About Kat Falls
Novelist Kat Falls writes science fiction thrillers for young people.
In Dark Life and its sequel, Rip Tide, Kat takes middle grade readers on an action-packed adventure under the sea. She decribes them as “Underwater Westerns.” Both books have been designated as “A Junior Library Guild Selection.” The Dark Life series has been translated into 18 languages; was nominated for children’s literature awards in ten states; and is in development for film at Disney.
Kat received the ABC New Voices pick for outstanding debut of 2010; Best Books selection, Bank Street College of Education; and the Juvenile Literary Award, Friends of American Writers for Dark Life. She also made a guest appearance on The Today Show when Al Roker featured Dark Life on “Al’s Book Club for Kids.”
Her young adult novel, Inhuman, is a dystopian romance set after the outbreak of a mutagenic virus. Inhuman received glowing reviews from Publishers Weekly, School Library Journal, VOYA, a starred review from Kirkus, and made the Tome It List for “clean” teen reads. The sequel, Undaunted, came out in March 2019.
Kat loves to share her joy of books and writing with audiences of all ages. She teaches creative writing workshops and speaks at schools, libraries, and writers’ conferences around the country.
Kat grew up in Silver Spring, Maryland, holds a BS in communications from Rensselaer Polytechnic Institute and an MFA in screenwriting from Northwestern University, where she now teaches. She lives in Evanston, Illinois with her husband, theater director Robert Falls, two dogs, and a very old cat. Her three children are now young adults, though still very influential in her creative process.
Hazel and Sammy
By Courtney Crowder
Kat Falls, originally Moynihan, did not grow up in Illinois, though her mother, Cornelia, grew up in Oak Park, IL. The family lived and raised their kids, Kat and Timothy, in Silver Spring, MD, where Ms. Falls’ father, Cornelius T. Moynihan (Senator Daniel Patrick is his half-brother), a professor of materials science and engineering, taught at Catholic University in Washington, D.C.
Ms. Falls “always wrote” as a child, she says, “short stories and journals.” She says she “always knew [she] wanted to go to New York” and get involved in the independent filmmaking scene there. But first she went to college; her first year at Skidmore and the following three at Rensselaer Polytechnic Institute in upstate Troy, N.Y., where her father was teaching by this time. Though her major was Communications, she “took many science classes.” After graduation, Ms. Falls went to New York City. There, she studied at The New School and got an M.A. in media studies while working full-time. After that she came to Evanston to do graduate studies in screenwriting at Northwestern University. She now teaches the craft at Northwestern on a part-time basis.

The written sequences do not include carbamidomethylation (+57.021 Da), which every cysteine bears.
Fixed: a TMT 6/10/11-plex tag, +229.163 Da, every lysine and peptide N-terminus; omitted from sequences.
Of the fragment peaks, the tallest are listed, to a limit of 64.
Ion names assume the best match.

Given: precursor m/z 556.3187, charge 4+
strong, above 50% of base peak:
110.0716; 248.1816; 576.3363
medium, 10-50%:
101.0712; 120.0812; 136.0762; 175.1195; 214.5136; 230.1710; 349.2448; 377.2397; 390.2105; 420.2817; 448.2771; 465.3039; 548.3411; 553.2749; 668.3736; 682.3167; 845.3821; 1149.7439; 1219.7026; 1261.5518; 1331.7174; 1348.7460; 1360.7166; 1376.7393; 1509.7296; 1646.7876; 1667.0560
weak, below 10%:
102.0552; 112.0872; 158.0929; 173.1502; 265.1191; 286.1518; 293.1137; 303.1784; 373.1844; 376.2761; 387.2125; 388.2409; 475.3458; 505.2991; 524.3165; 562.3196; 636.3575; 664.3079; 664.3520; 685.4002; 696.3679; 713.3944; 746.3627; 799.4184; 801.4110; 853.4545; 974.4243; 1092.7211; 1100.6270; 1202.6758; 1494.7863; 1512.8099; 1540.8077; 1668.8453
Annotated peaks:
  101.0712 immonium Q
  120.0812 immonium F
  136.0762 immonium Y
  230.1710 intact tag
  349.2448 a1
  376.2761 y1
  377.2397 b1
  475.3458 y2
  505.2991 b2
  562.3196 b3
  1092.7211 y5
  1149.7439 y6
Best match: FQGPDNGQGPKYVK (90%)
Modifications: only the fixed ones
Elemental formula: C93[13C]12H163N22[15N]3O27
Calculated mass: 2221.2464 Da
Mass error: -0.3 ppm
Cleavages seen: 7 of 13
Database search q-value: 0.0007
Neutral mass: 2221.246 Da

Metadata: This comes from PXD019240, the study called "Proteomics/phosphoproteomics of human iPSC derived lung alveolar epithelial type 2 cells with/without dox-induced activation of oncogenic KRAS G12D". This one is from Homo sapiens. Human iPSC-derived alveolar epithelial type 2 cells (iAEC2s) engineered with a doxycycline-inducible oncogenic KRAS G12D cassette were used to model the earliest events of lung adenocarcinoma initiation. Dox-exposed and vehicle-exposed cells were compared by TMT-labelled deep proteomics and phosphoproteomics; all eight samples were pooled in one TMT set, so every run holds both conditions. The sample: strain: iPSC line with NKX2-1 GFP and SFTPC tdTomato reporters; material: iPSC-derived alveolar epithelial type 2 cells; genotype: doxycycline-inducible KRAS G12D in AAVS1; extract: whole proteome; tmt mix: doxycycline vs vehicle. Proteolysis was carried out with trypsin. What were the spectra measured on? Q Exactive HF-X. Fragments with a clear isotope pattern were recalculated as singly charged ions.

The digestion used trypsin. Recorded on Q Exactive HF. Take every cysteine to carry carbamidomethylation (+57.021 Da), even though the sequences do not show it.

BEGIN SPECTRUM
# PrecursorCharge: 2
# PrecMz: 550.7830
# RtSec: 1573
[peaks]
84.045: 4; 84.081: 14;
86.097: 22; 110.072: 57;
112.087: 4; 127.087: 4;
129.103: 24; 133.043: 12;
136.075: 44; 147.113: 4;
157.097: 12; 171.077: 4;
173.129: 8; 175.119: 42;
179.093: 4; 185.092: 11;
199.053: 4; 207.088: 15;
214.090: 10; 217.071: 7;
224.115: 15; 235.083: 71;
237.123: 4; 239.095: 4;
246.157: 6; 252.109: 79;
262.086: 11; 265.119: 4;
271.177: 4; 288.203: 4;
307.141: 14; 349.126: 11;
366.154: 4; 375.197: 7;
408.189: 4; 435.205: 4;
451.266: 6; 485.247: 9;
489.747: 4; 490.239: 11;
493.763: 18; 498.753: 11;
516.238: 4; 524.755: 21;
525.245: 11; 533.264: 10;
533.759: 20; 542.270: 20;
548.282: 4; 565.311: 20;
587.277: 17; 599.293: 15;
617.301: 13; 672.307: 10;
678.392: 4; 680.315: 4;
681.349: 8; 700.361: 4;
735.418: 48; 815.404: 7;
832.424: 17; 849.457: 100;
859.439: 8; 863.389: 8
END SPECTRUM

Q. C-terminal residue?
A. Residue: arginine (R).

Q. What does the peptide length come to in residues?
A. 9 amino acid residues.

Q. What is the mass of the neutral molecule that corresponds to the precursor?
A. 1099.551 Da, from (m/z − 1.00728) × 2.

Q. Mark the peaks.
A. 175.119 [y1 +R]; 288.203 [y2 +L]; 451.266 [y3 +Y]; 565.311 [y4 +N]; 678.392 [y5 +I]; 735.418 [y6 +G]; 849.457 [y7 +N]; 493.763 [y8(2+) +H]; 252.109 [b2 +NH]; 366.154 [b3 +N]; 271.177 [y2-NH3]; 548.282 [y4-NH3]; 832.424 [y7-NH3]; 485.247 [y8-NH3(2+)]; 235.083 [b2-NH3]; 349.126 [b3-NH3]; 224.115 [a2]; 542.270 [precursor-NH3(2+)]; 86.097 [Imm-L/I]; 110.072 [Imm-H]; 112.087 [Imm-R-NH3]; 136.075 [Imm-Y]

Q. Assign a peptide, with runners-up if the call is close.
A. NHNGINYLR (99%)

Between her father’s science studies infusing the home, her own studies at college, her taste for reading speculative fiction and her self-confessed love of research, Ms. Falls’ foundation for writing science fiction was established.
The time came when, caring for the family and daily demands on time, she “felt bad about not writing.” She “was doing writing exercises and journaling” to keep a hand in, and “tried an exercise in which [she] tried to come up with a story premise that would interest [her] son,” 11 at that time. She liked the idea so much, she decided to try writing it as a middle-grade novel.
“I kept in mind my son’s tastes. If a book didn’t catch him right away, he’d toss it aside.” She says she “wanted the tension so high and the kid so invested they wouldn’t put down the book to answer text messages.”
The author did extensive research to ensure that the book’s physical science and theory were possible and accurate. She “went to architects designing deep-sea living spaces,” and read articles on the subject. Even her invented world’s “Liquigen” is currently under development in this one; it is a “fluorocarbon liquid infused with oxygen molecules” that “in the next 15 years they figure they will be able to thin … enough for humans … for deep-sea divers to avoid the bends.”
Ms. Falls says she rewrote the first chapter and the first page more than any other part of the book. “I wanted one image that would convey” the atmosphere of “this world, both strange and beautiful.” She says, “It was a gut thing, knowing when the first page was done. “
“Rip Tide” was published at the end of this past summer, in some ways a harder task, says Ms. Falls, than her first book: It was under contract already, with a deadline. It has been receiving excited reviews from young people who loved the first book – online at Goodreads and KidsReads.
“Dark Life” has won several distinctions and awards, among them a Juvenile Literary Award by The Friends of American Writers. Disney and Gotham Group are developing it for film production; Robert Zemeckis is to be the director.
Kat Falls is already at work on her next book, also under contract with Scholastic. (Publisher’s Weekly calls it a “dystopian romance”) This novel is titled “Inhuman” and is scheduled for release in September 2013. No doubt Ms. Falls’ son Declan, and probably daughter Vivienne, too, will soon be immersed in it, ignoring text messages till they get to the end.